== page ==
Monday, December 11, 2017

Christo seems confused by new relationship situation

I don't have any updates on Dora at this time other than she is eating well and resting.  She will not be released from rehab until she's 100% healthy, and that could take some time.

Meanwhile, I spent the weekend trying to figure out what's going on between Christo and the New Girl.  I'm going to refer to her as Nora for now (other suggestions I've heard have all been rather negative!).  I could call her Tompkins Adult Female #2, but that just doesn't seem right.

On Friday, it seemed she and Christo were getting along, but on Sunday, their behavior wasn't as friendly.  I watched as Nora flew at Christo, who was sitting atop the Christodora, and intimidated him off his perch.  In the photo below, Nora is on the left and Christo is on the right.

Nora flies at Christo

Christo flew off and I did not see them that close to each other for the rest of the afternoon.

Nora gives Christo the boot

Who is this new hawk?  What's her plan?  She stayed in and around the park for the remainder of the day and seemed to feel right at home.  She is not as wary as Dora and appears not to mind human activity.  Although I didn't see her land on a fence, she did get somewhat close, and had no problem diving for prey right along Avenue A.


As it was sunny, I was able to get a better look at her.  She has very dark wingtips, which are noticeable while flying.


She also has a lot of brown streaking on her chest and wing covers.



Nora is a very colorful hawk with rusty reddish brown markings and light gray feathers under and above her eyes.  Compare to Dora (below) whose head, wings and body markings are all dark chocolate brown.  Both hawks have dark heads and dark belly bands. 


After catching, and then dropping, a rat along Avenue A and 9th Street, Nora perched on a traffic light for a couple of minutes.


Opting not to go back for the rat, she flew to a fire escape a block down.  As she took off, we got a good look at the rusty coloring along her flanks and the light barring on her upper legs. You can also really see the gray "eyeliner" beneath her eye.




All afternoon, Nora kept perching in places where we'd normally see Dora.  This might be a coincidence, but she seemed to be very familiar with the park and surrounding area.  One of those perches was the cross at St Nicholas of Myra church on Avenue A and 10th Street.



Another was the cross at St Brigid's on Avenue B and 8th Street.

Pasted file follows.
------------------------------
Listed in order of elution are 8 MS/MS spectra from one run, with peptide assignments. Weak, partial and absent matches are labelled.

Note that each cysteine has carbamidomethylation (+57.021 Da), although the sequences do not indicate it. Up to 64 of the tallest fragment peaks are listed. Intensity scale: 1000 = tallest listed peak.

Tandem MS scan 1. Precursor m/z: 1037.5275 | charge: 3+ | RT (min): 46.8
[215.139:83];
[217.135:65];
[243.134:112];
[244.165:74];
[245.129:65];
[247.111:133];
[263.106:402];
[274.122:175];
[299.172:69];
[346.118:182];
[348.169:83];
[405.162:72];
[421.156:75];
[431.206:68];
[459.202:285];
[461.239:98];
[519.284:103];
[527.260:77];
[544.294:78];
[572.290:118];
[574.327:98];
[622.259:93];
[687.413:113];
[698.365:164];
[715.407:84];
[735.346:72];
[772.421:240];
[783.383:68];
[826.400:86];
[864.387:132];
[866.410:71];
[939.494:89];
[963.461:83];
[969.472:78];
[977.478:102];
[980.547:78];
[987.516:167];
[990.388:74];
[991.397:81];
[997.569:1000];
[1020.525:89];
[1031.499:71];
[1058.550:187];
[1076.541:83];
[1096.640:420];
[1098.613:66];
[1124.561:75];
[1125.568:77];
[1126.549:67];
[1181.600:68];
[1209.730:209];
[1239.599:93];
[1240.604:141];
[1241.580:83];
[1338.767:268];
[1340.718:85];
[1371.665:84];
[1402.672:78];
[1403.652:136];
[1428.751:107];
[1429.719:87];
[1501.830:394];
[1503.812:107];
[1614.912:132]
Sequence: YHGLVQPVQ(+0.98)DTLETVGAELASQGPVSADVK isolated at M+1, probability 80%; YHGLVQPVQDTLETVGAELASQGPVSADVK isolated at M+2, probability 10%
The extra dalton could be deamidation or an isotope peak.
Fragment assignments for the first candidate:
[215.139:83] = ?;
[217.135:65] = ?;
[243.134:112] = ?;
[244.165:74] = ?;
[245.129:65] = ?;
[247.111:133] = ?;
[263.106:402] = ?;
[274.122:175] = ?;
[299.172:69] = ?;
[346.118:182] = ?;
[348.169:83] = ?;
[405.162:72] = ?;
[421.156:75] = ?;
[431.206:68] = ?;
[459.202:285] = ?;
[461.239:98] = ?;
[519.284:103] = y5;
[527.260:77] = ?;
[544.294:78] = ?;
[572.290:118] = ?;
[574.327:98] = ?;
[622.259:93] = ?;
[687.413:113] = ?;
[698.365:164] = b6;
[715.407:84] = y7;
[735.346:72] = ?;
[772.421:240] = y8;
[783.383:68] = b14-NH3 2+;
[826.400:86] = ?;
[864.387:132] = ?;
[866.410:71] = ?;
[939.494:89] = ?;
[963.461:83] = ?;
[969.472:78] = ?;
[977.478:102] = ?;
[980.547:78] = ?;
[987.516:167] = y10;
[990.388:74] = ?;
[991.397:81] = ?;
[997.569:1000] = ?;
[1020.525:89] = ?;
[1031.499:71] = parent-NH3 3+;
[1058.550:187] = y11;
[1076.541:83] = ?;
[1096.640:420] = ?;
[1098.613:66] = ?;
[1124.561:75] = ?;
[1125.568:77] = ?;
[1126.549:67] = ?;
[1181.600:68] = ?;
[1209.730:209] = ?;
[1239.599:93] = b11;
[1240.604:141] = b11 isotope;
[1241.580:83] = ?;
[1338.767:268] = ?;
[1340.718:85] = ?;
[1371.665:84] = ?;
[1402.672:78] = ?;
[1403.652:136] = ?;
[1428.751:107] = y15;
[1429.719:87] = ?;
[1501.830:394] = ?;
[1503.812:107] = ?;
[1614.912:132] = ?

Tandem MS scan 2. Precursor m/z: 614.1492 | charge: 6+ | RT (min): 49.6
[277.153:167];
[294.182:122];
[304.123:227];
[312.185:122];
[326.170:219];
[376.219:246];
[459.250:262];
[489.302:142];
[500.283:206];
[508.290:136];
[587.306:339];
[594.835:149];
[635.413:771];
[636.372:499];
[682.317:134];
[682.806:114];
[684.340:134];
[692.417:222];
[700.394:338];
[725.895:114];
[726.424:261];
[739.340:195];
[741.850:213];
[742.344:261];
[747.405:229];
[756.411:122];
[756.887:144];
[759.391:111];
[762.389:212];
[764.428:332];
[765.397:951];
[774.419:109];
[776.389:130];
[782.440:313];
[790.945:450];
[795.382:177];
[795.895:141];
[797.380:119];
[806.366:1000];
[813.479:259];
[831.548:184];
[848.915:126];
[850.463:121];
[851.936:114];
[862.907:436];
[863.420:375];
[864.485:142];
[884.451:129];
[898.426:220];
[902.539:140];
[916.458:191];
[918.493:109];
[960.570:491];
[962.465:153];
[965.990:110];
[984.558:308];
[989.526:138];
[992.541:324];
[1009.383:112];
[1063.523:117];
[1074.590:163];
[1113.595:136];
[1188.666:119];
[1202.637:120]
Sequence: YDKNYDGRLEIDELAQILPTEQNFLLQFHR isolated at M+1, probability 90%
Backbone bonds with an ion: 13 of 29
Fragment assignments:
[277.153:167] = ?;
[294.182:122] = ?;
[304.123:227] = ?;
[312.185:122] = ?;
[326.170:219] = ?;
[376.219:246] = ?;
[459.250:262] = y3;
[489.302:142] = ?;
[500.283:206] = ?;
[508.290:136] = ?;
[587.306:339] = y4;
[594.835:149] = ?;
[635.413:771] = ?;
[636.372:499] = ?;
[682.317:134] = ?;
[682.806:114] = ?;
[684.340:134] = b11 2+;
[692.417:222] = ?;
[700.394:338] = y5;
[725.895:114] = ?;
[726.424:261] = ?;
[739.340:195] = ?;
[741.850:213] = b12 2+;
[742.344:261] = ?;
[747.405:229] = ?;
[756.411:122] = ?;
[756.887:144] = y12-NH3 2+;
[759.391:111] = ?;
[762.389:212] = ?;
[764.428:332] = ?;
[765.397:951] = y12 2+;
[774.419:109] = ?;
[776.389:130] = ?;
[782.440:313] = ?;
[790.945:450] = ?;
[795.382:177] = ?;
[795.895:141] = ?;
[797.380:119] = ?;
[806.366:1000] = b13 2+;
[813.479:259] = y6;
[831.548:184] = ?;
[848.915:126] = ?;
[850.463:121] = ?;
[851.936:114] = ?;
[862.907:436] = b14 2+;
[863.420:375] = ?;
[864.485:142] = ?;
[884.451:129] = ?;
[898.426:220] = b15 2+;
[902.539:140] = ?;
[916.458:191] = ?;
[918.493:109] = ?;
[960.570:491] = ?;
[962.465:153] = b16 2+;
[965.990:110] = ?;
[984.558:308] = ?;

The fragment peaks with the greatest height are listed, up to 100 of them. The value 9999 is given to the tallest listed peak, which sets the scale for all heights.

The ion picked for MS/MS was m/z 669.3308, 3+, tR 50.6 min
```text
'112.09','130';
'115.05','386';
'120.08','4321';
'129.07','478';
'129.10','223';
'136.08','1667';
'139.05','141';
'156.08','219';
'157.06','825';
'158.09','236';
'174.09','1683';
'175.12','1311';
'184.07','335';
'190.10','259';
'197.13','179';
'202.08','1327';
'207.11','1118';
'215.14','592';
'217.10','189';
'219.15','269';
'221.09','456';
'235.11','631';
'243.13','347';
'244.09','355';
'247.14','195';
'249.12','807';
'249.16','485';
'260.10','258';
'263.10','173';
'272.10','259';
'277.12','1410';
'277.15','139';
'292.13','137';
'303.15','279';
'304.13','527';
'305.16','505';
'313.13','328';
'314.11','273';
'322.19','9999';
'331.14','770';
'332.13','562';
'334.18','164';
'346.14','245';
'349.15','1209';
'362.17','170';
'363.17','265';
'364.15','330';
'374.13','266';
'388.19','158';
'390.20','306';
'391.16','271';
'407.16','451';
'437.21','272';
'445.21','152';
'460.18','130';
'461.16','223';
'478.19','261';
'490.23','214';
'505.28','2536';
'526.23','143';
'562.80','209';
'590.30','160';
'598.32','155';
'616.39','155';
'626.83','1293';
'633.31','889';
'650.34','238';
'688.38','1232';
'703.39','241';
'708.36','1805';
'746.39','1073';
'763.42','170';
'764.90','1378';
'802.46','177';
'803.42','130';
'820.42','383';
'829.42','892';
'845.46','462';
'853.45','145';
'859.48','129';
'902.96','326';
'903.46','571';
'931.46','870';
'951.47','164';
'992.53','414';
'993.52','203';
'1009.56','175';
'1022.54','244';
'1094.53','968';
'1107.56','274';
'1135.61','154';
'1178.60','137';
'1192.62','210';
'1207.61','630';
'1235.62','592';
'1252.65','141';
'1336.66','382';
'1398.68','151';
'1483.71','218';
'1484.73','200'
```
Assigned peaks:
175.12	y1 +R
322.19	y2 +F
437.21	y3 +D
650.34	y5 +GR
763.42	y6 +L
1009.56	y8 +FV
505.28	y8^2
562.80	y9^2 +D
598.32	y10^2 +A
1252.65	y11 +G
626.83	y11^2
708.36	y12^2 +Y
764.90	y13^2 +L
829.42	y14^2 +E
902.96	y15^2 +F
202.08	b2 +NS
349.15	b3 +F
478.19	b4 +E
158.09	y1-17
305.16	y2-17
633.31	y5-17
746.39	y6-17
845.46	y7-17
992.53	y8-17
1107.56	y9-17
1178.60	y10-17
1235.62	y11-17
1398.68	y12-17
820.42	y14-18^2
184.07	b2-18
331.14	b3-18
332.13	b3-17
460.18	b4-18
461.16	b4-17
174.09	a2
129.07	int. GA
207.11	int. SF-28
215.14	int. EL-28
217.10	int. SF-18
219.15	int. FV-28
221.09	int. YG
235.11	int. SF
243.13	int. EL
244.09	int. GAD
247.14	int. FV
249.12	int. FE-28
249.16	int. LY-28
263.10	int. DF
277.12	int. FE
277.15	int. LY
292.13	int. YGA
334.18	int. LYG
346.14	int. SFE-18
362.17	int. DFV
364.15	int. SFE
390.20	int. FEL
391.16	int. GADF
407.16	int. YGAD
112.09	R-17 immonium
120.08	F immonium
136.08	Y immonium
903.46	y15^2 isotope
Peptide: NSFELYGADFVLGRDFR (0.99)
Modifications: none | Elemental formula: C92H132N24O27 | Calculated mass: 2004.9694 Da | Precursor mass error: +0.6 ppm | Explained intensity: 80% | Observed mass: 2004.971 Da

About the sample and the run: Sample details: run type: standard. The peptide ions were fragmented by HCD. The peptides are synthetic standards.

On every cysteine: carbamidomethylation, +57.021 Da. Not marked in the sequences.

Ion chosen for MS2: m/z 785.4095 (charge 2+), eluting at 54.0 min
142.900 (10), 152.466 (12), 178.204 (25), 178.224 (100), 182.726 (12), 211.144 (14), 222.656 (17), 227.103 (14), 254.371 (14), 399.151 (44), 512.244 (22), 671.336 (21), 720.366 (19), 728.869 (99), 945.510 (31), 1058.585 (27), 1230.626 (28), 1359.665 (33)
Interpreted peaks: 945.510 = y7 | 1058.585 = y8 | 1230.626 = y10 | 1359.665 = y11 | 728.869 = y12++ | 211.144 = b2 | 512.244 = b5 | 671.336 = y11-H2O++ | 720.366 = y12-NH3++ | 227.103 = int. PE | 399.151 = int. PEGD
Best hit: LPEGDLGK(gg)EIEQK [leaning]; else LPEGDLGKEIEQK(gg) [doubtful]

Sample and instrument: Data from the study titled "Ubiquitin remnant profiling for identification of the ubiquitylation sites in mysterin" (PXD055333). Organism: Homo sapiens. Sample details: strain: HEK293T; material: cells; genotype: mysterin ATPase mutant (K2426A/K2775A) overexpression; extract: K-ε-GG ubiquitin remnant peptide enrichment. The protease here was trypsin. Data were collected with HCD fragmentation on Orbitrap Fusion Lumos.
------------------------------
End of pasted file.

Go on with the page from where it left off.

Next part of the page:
Nora atop St Brigid's church

In addition to the church crosses, Nora has been seen at both nest sites, the Christodora building, and a few trees that Dora favored.  It made me wonder if this hawk had been watching the territory before moving in, or, has she been here before?  From what I observed over the weekend, this hawk appears not to care whether Christo is around or not.  She seems most interested in the territory itself.

Around 3:45pm, as the Holiday Tree lighting ceremony was gearing up, Nora perched in a tree to the west of the 7th Street park entrance while Christo perched in a tree to the east of the entrance.  They sat there like sentinels for a while until Nora dove down to the 7th Street playground and caught a rat.  Christo flew the same direction, but I lost track of him.

Instead of eating her rat in the park, Nora flew it around the corner to an air-conditioner on Avenue B.  I've never seen Christo or Dora do this - if they catch their food in the park, they usually eat it in the park.  If Dora was eating, Christo usually stood guard nearby, but he did not do that for Nora.

Nora takes dinner to an a/c

When she finished the rat, Nora flew to a cellphone tower on 6th Street and Avenue B where she was mobbed by a Cooper's hawk.  At sunset, she flew further down the Avenue, probably to a roosting place.

So, what does Christo think of all this?  I wish I could read his mind, but I can only speculate.  He has been behaving very passively towards this new hawk who is definitely the dominant of the pair.  He's not made any attempts to chase her away and has allowed her to hunt in his territory.  If they do not have a strong pair bond, who knows, maybe more hawks could come around and compete for the territory.  We'll have to wait and see what happens.

What are you thinking, Christo?

See more recent Tompkins Square hawk photos on my Flickr page.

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